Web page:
In honor of achieving my lifetime bartender win by serving a drink to Ted Danson, I thought I’d share some thoughts I’ve had about watching the epic, childhood-filling sitcom that launched him to stardom.
The show shuttered in 1993, and I clearly remember the frenzy leading up to the final few episodes, but the early years are hazy.
So I started again.
Pilot: Give Me a Ring Sometime.
Here we meet our cast, the bar family. Angular, sleepy-voiced Sam “Mayday” Malone, a former Sox pitcher derailed by alcoholism, now laconically sips coffee behind the bar he bought pre-recovery. Next on stage is the lovable Ernie “Coach” Pantuso, who we soon discover delivers the show’s funniest verbal gags as the guy who’s obviously been hit in the head by too many baseballs. I am a little young to remember the Coach era of Cheers, and man, now I get why people were so torn up when actor Nicholas Colasanto died. Coach is the funniest.
Who could forget Rhea Perlman’s portrayal of diminutive psychopath/cocktail waitress, Carla Tortelli? Not me, but I did remember it wrong. When I was a kid, I loved Carla. She was plucky and tomboyish like myself and didn’t take crap from nobody, no how. Watching her performance now it is clear that Carla is actually suffering from some serious mental illness. She’s kind of the worst. It’s making me rethink my behavior as a youngster.
Then, of course, Diane Chambers. Diane and her professor/mentor/boss cum fiancé Sumner Sloane enter the scene. That’s right: Sumner. Carla sure has a good laugh about that one. Diane is a caricature of academic Boston–a multiple majored graduate student, entranced with learning and lacking the the type of streetwise schtick that would earn the respect of her colleagues. The other side of the cultural tracks. Again, watching this in the 80s I thought of Diane as a uptight and annoying, always trying to get in the way of Sam and the gang’s good times. It is clear now that she is the character I most relate to. Over educated, under employed, geeky, with a record of inappropriate attachment to authority figures. Of course Diane and Sam are going to wind up romantic. Not because the bar is the perfect petri dish for people to unite across class boundaries. Because he is her boss. And she’s into that.
The core cast also includes barflies Norm and Cliff, serving as launchpads for one-liners in this episode. I’ve always had a soft spot for Cliff Clavin, as at least once a week I start to feel I’m talking with his trademark know-it-allness. Sigh. Never the cool characters.
Norm appears right away to have a serious drinking problem. But I guess we go with that for now.
Some random other reflections:
Sam is very forthcoming strangers about his alcoholism. Strangers respond in great pre-90s ways, ie this paraphrase of a scene I can’t find on YouTube.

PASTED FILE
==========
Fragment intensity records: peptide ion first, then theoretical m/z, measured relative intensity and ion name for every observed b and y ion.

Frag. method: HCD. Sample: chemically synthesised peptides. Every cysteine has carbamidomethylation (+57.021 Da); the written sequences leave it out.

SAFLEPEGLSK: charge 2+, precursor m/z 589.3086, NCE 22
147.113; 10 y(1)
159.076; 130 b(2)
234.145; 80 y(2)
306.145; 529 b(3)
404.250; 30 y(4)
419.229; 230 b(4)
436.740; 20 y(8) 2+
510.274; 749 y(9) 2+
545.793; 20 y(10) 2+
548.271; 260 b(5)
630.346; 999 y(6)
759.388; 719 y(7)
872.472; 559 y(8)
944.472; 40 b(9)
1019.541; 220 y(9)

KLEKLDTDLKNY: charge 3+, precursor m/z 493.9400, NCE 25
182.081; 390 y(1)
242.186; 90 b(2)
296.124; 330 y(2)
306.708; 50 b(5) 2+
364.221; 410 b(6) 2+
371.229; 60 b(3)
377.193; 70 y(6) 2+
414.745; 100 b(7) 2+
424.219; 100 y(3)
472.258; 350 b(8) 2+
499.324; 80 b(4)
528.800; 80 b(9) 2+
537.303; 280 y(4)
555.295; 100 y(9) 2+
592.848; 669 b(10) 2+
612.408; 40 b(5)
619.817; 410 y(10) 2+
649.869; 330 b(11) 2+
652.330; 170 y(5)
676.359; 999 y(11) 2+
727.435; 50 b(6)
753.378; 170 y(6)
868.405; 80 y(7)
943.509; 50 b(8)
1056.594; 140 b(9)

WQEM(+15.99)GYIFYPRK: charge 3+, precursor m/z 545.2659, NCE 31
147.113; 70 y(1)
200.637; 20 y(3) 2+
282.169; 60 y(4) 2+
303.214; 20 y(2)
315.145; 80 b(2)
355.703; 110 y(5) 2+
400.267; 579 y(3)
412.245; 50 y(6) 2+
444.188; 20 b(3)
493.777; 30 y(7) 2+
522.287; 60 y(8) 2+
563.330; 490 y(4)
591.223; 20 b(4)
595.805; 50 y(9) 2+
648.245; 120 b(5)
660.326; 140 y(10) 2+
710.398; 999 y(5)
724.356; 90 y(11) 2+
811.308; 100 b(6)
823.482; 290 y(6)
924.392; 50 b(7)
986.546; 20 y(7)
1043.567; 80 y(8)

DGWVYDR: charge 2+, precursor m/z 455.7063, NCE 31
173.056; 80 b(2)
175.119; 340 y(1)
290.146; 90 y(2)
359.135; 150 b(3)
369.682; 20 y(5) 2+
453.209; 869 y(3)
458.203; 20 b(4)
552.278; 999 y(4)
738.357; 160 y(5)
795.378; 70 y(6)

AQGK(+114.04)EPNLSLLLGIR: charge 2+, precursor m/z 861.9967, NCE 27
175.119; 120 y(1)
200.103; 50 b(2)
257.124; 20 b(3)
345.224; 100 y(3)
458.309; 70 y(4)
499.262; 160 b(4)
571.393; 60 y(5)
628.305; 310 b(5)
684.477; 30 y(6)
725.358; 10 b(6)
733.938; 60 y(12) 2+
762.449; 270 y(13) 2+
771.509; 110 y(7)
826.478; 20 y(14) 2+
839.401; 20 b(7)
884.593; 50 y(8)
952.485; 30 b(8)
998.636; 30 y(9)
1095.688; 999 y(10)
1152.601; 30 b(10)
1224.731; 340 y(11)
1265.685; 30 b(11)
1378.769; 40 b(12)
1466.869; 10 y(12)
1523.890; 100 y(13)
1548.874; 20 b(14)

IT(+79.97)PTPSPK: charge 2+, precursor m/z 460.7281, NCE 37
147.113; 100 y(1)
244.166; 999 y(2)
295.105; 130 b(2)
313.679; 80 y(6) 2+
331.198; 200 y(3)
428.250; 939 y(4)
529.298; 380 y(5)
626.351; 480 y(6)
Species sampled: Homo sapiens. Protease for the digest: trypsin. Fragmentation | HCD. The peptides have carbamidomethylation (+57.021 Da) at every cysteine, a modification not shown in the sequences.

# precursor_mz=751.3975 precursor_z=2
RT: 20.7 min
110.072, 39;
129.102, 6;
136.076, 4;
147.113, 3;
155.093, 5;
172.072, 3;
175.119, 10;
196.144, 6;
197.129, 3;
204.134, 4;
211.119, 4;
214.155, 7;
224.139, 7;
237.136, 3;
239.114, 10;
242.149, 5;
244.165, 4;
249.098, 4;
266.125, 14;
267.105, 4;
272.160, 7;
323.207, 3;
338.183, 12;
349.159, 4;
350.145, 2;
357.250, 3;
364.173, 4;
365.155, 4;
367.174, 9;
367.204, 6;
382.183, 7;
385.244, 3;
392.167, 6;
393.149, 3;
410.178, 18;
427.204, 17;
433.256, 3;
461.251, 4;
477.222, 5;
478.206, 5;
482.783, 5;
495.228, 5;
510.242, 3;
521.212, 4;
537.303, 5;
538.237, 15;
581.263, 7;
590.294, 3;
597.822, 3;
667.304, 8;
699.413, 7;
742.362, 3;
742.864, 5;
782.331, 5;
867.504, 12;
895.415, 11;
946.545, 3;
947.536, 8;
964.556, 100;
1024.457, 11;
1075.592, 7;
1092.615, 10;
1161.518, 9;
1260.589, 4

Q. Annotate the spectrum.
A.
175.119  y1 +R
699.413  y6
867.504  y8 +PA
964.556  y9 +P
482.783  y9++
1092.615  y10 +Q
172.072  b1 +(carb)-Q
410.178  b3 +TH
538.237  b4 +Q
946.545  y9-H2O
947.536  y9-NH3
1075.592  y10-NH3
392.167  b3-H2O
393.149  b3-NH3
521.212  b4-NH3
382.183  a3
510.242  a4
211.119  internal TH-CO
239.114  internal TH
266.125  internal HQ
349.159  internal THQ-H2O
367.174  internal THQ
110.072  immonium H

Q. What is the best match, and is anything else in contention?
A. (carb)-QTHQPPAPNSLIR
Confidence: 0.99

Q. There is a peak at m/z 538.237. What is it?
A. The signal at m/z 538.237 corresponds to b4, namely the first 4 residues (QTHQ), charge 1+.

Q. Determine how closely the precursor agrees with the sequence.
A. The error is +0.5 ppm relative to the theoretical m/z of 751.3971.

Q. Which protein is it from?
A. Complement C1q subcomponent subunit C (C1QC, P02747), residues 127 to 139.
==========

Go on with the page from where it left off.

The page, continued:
That’s Sam Mayday Malone, relief pitcher for the Sox
Are you kidding me? He was the BEST pitcher.
If you were so great, why aren’t you still doing it?
I had an elbow problem. I bent it too much.
(mimes lifting a glass to his face)
“YOU WERE A DRUNK?”
Are you kidding me? He was a GREAT drunk.
I guess addiction sensitivity was yet to come to Cambridge. Also: Coach.
But what most interests me as a bar professional is just what everyone was drinking on TV in 1982. The craft cocktail “movement” or “renaissance” or whatever you want to call it–I’ve been one of the worst aggrandizers of this there is, and all the available terms still seem a little overblown–has me turning up my nose at things like vodka-and-soda or (godforbid) a cosmo. I’m interested in cocktails: 3+ ingredients, shaken or stirred, in which you can taste the alcohol and not just sickly sweet corn syrup-based sour mix. I am pleasantly surprised. Within the first few episodes, we hear orders for gimlets, collinses, Manhattans, martinis, Irish coffees, and a weird amount of evening-drank bloody Marys. Which, you know? I can get down with. Most of these are perfectly legit drinks (though I know my purist bosses would give the thumbs-down to the bloody Mary and the Irish coffee, but I’m weak and I love horseradish and whipped cream), though I probably wouldn’t order them at Cheers. I’d stick with Norm and Cliff’s staple: beer. Not any particular kind of beer, just mug after mug of Coach-poured beer. Slainte, Norman.
You’re so right. Carla almost certainly has borderline personality disorder, as well as a mixture of sociopathy and psychopathy. She enjoys hurting others, actually take pleasure in it. She lacks the skills to reason how her actions might affect others. She is only concerned with her own desires. Yes, yes she’s been hardened by life. Yet she continues to make the same mistakes with the same guy who hurt her: her ex Nick. Considering he’s the one who put her in such a terrible position, wouldn’t her suspicion of men begin with him? I think big issue with her is she is very unrealistic. It seems like she has no humanity. Even when she’s allowing us to see behind her hardened facade, much of what’s there is empty and selfish. That’s the writers fault. Seems like they had no idea how to write women. This is a problem with a lot of shows from the same period. The writers rooms were filled with men who looked at women through a two-dimensional lens. Women were either sex objects, a nuisance, a nag, or a bitch. There wasn’t much in between. It was only when more female writers were allowed to write for TV that there was more nuance in female characters. Either way, I’m doing the same thing you did and rewatching the show as an adult. Can’t stand Carla, do identify with Diane but find her annoying at times too. All in all, it’s a lot of fun to see how things were before we were overtaken by political correctness and everyone worrying about offending everyone else. Just a simpler time.
Carla was just mean. She could dish it out, but couldn’t take it. Much like Elaine on Seinfeld.